Iran elections: Reformists triumph in Tehran to pave way for pivotal changes

Hardliners see many of their most senior leaders fall during a dramatic 24 hours in the nation's landmark elections

Kim Sengupta
Sunday 28 February 2016 21:51 GMT
Iranian voters fill out their ballots during the parliamentary and Experts Assembly elections in a polling station in Tehran, Iran
Iranian voters fill out their ballots during the parliamentary and Experts Assembly elections in a polling station in Tehran, Iran (AP)

Landmark elections in Iran have resulted in sweeping gains for reformists and significant setbacks for hardliners, paving the way for pivotal changes for the country, both domestically and in its relations with the international community.

The sheer scale of the advance made by the List of Hope, backing the government of Hassan Rouhani, unfolded as more than 90 per cent of the votes were counted in the crucial battleground of Tehran. It had taken every single parliamentary seat in the capital and was in overall lead over its rivals nationwide.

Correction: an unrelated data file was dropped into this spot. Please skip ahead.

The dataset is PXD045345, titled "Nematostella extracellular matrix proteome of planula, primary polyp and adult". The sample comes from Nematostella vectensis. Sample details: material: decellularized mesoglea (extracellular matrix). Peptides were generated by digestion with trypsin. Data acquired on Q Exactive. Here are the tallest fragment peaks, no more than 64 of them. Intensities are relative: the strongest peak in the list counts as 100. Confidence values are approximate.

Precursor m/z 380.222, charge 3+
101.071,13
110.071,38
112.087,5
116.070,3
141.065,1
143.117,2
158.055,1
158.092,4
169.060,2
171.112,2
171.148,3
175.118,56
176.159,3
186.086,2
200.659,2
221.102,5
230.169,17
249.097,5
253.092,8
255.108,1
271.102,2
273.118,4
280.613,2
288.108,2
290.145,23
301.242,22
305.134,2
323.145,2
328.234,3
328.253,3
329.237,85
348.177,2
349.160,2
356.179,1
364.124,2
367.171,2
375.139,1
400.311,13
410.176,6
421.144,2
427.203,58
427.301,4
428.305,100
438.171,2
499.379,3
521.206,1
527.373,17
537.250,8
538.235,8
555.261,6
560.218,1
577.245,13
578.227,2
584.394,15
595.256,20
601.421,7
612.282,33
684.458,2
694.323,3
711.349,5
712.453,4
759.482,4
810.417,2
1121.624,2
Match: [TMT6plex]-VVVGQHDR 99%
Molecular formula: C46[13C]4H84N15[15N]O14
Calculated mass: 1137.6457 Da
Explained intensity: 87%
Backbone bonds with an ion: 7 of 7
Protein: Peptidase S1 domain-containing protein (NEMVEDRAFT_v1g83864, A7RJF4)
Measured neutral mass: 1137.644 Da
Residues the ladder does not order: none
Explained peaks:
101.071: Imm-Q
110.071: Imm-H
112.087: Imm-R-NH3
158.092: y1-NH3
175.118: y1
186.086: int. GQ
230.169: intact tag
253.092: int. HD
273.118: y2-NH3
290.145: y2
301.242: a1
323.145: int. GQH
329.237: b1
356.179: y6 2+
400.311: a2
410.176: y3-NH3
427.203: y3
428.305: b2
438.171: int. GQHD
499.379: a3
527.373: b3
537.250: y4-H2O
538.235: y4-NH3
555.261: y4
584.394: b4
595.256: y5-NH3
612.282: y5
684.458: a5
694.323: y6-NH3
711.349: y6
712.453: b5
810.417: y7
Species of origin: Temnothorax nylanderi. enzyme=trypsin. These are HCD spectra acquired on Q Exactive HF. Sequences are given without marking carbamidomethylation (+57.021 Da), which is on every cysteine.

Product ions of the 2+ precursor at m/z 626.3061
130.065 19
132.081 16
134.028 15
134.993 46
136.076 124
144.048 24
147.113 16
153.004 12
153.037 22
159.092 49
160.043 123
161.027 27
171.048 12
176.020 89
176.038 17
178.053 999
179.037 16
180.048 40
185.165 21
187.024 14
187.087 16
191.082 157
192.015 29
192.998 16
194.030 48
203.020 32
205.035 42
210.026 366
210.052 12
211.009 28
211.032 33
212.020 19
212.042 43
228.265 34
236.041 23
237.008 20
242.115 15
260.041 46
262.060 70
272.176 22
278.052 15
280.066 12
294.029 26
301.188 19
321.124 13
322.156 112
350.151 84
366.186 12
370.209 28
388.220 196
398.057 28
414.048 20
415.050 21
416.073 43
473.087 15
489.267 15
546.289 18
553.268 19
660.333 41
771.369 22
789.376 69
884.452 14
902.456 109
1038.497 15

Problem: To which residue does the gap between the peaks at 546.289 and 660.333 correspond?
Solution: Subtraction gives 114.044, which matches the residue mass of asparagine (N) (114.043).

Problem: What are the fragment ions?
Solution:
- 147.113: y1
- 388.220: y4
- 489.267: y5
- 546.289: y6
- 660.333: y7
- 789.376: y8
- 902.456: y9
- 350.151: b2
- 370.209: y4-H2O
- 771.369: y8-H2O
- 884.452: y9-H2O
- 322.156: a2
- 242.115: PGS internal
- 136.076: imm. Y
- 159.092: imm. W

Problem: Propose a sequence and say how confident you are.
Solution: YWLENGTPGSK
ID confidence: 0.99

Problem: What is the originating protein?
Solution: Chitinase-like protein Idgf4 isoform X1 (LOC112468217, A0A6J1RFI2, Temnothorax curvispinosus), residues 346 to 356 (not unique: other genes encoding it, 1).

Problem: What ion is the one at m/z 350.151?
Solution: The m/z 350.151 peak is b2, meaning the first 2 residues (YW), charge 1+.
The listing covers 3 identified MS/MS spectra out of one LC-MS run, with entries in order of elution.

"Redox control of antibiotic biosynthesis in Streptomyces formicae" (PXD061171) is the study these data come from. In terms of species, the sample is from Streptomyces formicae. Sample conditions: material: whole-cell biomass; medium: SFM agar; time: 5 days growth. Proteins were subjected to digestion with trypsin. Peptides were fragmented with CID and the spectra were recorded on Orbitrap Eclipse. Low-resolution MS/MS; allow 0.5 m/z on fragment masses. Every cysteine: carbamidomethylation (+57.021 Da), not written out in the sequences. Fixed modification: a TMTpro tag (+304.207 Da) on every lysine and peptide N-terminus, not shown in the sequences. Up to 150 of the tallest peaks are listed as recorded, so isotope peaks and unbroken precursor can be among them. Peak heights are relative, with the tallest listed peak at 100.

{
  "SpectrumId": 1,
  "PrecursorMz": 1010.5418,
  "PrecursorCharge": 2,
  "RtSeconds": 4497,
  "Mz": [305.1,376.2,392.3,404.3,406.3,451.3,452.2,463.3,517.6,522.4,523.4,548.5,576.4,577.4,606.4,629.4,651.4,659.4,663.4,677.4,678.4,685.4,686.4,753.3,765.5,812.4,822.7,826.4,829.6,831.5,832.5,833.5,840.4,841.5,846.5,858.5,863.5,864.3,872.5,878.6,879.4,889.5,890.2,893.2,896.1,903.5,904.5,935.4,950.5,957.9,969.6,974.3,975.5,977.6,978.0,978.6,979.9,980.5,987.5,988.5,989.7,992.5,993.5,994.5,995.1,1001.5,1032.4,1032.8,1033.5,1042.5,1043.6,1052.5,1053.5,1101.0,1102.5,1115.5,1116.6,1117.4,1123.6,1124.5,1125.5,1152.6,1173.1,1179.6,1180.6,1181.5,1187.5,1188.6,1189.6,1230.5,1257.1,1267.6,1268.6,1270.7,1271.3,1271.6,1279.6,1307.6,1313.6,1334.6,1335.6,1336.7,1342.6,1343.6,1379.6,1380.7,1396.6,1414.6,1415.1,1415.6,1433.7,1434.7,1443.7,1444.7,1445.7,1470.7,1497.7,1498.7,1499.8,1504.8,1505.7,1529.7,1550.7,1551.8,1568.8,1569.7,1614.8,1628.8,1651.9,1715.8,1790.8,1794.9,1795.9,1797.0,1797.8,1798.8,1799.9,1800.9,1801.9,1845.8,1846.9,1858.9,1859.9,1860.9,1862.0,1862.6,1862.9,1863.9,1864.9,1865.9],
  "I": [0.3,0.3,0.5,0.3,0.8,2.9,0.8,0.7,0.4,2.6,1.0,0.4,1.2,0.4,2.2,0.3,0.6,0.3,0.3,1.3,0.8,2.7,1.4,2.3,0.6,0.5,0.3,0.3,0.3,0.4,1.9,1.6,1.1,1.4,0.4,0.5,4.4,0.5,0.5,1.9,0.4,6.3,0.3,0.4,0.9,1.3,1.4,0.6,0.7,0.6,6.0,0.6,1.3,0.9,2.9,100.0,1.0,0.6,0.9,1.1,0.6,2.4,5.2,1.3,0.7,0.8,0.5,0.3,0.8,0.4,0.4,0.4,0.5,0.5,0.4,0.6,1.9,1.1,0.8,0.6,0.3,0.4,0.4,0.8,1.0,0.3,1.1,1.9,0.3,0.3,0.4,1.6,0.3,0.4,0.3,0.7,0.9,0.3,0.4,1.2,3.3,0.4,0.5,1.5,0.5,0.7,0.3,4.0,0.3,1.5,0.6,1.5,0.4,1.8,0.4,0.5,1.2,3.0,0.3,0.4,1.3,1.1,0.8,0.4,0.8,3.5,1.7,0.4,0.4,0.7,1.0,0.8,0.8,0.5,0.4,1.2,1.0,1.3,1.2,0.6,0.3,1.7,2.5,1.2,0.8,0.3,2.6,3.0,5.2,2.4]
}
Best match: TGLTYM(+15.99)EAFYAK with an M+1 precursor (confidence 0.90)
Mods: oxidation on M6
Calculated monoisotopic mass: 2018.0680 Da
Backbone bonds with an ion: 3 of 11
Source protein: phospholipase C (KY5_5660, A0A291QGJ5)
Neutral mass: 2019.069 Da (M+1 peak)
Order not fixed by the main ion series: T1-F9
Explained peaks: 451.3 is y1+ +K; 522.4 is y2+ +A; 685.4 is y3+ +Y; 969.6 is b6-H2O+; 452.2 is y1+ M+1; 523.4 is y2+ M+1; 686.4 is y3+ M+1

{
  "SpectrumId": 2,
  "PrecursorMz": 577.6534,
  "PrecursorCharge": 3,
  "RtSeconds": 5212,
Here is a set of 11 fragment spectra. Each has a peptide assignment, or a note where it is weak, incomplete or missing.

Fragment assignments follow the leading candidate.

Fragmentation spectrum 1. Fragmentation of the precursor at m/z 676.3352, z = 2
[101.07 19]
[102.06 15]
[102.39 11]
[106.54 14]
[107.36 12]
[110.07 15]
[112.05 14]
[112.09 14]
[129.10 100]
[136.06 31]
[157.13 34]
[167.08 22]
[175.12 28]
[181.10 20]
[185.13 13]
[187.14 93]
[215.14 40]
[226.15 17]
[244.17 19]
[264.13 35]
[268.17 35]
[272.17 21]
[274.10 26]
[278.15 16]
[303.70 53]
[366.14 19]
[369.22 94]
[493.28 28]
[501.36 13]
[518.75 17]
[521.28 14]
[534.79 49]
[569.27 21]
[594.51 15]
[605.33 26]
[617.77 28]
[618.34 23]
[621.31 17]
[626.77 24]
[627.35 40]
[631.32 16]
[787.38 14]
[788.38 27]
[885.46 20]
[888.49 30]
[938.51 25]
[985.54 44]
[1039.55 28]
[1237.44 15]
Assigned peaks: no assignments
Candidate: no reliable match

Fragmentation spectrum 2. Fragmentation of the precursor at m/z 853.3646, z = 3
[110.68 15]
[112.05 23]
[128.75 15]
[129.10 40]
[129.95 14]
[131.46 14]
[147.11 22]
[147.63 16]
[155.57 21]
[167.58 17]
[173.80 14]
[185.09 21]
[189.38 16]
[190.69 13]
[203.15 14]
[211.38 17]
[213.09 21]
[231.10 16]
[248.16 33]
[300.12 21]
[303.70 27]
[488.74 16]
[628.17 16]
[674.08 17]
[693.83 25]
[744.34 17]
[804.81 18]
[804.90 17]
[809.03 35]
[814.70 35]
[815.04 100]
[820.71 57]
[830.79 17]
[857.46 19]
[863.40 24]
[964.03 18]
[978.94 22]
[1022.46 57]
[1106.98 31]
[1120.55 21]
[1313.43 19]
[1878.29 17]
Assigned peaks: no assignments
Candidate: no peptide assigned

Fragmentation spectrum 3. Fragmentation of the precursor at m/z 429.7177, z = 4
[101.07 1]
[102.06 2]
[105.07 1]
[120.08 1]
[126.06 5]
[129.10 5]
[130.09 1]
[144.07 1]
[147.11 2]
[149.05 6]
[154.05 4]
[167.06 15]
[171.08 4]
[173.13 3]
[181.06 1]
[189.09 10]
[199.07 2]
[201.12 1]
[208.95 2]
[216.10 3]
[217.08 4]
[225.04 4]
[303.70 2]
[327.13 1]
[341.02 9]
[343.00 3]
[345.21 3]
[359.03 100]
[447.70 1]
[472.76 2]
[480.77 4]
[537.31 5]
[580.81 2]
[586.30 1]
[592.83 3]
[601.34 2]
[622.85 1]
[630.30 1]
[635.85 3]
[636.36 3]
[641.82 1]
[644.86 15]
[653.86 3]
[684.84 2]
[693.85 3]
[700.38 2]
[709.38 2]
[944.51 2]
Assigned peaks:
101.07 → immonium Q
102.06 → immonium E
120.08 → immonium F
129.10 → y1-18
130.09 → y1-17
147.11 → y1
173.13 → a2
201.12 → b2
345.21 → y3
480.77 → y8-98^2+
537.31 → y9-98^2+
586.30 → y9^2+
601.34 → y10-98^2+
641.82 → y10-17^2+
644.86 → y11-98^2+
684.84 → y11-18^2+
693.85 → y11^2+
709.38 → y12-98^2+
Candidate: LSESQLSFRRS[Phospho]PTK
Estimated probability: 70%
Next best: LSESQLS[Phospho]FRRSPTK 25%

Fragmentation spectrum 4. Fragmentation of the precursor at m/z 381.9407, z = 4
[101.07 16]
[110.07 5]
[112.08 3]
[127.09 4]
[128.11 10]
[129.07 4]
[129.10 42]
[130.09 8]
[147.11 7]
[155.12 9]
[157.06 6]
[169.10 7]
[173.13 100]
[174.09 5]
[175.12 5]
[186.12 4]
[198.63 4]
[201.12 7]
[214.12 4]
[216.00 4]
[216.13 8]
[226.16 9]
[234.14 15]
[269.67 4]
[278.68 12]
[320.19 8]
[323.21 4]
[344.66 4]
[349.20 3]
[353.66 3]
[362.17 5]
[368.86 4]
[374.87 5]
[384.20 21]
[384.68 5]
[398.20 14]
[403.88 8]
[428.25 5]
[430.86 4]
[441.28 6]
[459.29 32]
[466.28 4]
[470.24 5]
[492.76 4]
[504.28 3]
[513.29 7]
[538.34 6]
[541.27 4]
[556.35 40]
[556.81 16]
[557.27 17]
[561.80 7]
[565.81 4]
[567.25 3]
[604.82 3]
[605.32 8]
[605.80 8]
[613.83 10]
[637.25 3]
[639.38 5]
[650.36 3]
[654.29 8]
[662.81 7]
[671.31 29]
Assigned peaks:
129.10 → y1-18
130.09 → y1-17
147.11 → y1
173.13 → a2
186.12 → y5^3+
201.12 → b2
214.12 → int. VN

The liberals also made unexpected progress in a second vote, which took place for the Assembly of Experts, a body traditionally dominated by hardliners and which appoints the Supreme Leader – the ultimate source of power in the Islamic Republic. Ayatollah Ali Khamenei, the current holder of the office, is 76 and is said to be ailing, meaning a successor may have to be chosen during the Assembly’s eight-year term.

What made the reformists’ triumph all the more remarkable was that the country’s Guardian Council, which vets candidates, had refused to let thousands of them run; among them was Hassan Khomeini, the grandson of Ayatollah Khomeini, the founder of the Islamic Republic. But after rejecting initial calls from some to boycott the polls, the reformists mobilised and formed alliances with moderate conservatives who had become alarmed by the aggressive rhetoric of hardliners.

The principalists, as the hardliners call themselves, saw many of their most senior leaders fall in a dramatic 24 hours, including, significantly, almost all the main opponents of President Rouhani’s nuclear deal with the world powers.